But it’s proposals like that last one over parental custody that make many women’s rights advocates balk, and call the government’s response too little, too late. “It’s absurd that a man needs to kill to lose the right to his children,” said Muriel Salmona, a psychiatrist who specializes in trauma and the president of Traumatic Memory and Victimology, a nonprofit in the Paris suburb of Bourg-la-Reine that focuses on violence against women. “That’s where we are as a society. Why not restrict parental authority the first time a woman files a complaint?”
Even with the new push for protection, she laments a lack of political will to confront a “culture of impunity” that has allowed so many women to die at the hands of their partners or ex-partners. “We’re asking for ways to prevent men from engaging in violence,” she added.
Although she is glad to see the new measures, Salmona considers Schiappa’s consultation a way for the government to buy time on an issue that “requires urgent attention.” She and other specialists have been developing tools for years, and France could draw from countries with more robust measures for protecting women rather than reinventing the wheel. Canada, for example, has developed in-depth questionnaires to help assess a woman’s risk level for domestic violence, which France could replicate and deploy. “It costs nothing to convene working groups, but they can tell the public they’re doing something,” she said.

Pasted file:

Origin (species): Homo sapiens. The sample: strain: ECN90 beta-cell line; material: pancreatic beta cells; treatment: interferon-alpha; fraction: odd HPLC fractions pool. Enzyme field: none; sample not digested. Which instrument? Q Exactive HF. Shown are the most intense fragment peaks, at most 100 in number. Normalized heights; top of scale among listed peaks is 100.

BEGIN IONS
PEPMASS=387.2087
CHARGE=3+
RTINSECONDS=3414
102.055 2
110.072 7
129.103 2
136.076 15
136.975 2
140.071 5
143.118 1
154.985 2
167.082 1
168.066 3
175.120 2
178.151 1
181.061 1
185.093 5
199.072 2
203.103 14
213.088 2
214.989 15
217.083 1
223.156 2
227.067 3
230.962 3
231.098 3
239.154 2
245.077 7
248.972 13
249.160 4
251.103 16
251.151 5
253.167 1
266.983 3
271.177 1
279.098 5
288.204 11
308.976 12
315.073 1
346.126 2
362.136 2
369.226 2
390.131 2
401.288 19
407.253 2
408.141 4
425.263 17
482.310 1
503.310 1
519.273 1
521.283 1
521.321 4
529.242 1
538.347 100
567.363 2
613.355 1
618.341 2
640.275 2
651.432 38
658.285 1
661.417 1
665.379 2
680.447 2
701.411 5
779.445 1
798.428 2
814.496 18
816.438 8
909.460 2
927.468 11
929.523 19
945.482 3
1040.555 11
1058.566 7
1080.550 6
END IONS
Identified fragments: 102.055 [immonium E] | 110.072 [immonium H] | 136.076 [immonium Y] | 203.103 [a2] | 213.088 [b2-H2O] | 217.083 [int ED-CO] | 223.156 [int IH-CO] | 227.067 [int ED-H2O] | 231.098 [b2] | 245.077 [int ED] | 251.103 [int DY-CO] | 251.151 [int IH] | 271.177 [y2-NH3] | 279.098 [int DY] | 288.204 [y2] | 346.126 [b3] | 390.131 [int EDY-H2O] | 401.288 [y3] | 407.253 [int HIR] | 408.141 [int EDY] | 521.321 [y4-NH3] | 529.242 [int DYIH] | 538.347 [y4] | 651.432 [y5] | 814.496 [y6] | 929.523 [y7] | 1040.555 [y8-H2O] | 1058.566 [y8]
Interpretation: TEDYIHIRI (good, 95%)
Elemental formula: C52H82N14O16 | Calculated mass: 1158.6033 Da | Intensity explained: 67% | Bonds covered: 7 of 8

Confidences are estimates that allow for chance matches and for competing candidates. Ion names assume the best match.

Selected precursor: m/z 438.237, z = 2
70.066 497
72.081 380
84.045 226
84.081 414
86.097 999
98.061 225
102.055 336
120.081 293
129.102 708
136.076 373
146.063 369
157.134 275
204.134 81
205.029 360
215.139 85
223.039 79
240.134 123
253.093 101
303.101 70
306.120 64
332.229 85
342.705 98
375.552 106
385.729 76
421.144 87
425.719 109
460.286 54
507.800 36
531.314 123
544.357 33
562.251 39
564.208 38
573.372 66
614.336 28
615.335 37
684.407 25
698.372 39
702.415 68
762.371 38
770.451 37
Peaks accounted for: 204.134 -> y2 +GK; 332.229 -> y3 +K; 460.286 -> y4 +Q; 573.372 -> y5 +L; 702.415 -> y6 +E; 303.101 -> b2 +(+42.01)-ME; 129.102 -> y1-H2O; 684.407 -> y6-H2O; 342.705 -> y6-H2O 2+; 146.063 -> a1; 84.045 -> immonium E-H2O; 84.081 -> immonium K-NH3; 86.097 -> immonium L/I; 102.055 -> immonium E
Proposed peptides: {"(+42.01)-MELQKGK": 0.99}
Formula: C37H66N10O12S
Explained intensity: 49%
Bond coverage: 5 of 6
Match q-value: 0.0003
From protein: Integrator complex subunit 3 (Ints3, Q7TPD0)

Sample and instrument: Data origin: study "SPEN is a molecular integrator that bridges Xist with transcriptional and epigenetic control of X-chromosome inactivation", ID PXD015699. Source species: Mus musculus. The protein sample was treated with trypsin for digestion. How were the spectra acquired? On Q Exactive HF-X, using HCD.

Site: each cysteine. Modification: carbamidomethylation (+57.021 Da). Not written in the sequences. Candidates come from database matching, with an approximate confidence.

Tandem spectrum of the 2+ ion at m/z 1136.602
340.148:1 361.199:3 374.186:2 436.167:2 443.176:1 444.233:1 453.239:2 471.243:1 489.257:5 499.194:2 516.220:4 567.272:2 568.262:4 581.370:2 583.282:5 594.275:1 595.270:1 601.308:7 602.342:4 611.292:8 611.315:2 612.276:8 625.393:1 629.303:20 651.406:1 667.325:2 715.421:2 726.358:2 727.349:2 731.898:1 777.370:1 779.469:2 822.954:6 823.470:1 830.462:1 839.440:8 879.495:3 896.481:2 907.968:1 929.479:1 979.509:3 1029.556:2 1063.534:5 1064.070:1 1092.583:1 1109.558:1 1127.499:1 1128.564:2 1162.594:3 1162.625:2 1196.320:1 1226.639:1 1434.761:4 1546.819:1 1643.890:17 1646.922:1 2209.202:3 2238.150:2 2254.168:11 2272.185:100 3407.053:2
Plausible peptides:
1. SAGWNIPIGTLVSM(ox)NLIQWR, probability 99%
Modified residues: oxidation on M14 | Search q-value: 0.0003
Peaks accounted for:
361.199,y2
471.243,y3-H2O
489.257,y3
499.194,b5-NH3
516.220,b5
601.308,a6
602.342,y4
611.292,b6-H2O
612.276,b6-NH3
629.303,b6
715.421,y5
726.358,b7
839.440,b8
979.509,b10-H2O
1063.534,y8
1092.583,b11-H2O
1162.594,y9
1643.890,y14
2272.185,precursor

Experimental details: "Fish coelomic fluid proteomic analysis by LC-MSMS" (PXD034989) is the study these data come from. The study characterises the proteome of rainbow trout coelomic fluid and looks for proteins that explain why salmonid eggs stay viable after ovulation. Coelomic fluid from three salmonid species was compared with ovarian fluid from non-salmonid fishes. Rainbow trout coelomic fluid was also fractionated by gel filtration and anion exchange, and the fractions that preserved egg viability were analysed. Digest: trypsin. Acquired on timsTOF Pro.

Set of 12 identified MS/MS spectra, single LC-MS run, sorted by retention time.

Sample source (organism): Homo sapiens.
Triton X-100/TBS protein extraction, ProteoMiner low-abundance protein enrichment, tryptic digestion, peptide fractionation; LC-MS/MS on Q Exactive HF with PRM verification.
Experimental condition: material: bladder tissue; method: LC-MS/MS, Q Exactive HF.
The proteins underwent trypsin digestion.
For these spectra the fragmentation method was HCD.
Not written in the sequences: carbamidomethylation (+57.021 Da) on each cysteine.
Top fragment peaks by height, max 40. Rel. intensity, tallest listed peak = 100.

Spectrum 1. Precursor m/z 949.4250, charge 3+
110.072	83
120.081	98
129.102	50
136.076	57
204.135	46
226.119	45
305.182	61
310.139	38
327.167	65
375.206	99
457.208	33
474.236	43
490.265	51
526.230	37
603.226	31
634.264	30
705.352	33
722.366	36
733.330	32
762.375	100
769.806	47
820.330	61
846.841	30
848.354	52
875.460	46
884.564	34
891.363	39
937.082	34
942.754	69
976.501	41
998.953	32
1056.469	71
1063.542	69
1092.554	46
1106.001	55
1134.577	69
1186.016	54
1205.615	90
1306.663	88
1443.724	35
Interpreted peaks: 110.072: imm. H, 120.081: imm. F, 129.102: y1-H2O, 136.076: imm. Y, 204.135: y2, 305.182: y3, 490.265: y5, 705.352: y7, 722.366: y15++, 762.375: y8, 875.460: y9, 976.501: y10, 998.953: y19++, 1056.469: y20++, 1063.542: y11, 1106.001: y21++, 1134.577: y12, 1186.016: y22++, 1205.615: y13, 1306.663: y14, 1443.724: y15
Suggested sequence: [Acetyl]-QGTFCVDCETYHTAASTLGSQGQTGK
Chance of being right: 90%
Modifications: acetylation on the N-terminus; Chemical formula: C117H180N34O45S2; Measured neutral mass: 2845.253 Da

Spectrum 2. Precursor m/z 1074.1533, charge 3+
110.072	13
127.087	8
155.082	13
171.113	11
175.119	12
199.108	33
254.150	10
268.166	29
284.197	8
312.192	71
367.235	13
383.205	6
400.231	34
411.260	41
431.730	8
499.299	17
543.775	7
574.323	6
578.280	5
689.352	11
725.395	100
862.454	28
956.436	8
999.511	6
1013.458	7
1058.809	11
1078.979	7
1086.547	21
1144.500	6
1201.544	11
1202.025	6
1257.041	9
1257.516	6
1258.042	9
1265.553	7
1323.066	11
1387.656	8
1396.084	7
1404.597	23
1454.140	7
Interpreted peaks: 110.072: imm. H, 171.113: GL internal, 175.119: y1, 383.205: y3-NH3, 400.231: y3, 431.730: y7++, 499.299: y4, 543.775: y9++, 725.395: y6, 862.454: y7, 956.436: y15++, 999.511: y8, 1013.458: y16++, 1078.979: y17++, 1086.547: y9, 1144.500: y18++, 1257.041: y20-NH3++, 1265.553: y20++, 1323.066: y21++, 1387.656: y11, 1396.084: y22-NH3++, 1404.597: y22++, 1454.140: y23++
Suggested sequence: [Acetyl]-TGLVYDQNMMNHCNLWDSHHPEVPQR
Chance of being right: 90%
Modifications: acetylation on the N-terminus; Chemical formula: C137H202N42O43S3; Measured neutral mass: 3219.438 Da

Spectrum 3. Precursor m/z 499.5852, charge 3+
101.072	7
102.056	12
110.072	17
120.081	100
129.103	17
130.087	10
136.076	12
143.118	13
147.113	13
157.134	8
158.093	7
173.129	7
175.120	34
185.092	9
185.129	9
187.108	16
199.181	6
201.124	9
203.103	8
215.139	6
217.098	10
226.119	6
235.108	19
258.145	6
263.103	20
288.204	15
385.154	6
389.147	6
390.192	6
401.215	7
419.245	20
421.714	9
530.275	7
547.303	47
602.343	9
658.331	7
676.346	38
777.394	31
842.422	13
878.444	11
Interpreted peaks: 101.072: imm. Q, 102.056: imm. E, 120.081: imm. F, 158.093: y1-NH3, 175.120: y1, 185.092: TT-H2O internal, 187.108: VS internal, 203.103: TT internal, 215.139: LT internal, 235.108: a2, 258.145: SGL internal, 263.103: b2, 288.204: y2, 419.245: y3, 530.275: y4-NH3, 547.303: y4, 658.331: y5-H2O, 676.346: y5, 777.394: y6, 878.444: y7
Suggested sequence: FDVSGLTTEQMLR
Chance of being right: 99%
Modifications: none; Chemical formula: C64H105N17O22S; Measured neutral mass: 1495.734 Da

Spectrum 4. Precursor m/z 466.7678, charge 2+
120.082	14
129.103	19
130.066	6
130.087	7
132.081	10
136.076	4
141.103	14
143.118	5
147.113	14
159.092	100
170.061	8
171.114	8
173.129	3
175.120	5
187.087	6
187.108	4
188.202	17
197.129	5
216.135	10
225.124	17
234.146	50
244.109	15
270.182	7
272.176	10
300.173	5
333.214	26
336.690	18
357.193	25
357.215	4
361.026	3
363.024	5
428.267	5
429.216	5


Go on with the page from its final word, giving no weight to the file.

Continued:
“We still have this narrative of a ‘crime of passion.’ But nobody kills out of love.”
Concrete steps—like organizing extensive training for police and medical professionals, or specialized medical and legal units—would require far more resources. But public services are already cash-strapped; emergency-room personnel, for example, have organized strikes for months to protest insufficient funds and poor working conditions. Although the government has been publicizing a hotline for domestic violence, it’s not an emergency number, and simply redirects victims to existing services that haven’t benefited from additional support.
The new measures, then, are more punitive than preventive. But critics say the work needs to start before a man is violent. Doctors lack training in trauma, and police systematically brush off women’s allegations. “Auditing precincts won’t solve the problem,” said Fatima Benomar, a founding member of Nous Toutes, an organization created in 2018 to address sexual violence. “Women arrive traumatized; they’re often incoherent. And police just don’t know how to deal with it, or they doubt the women’s stories, so they ignore their complaints.”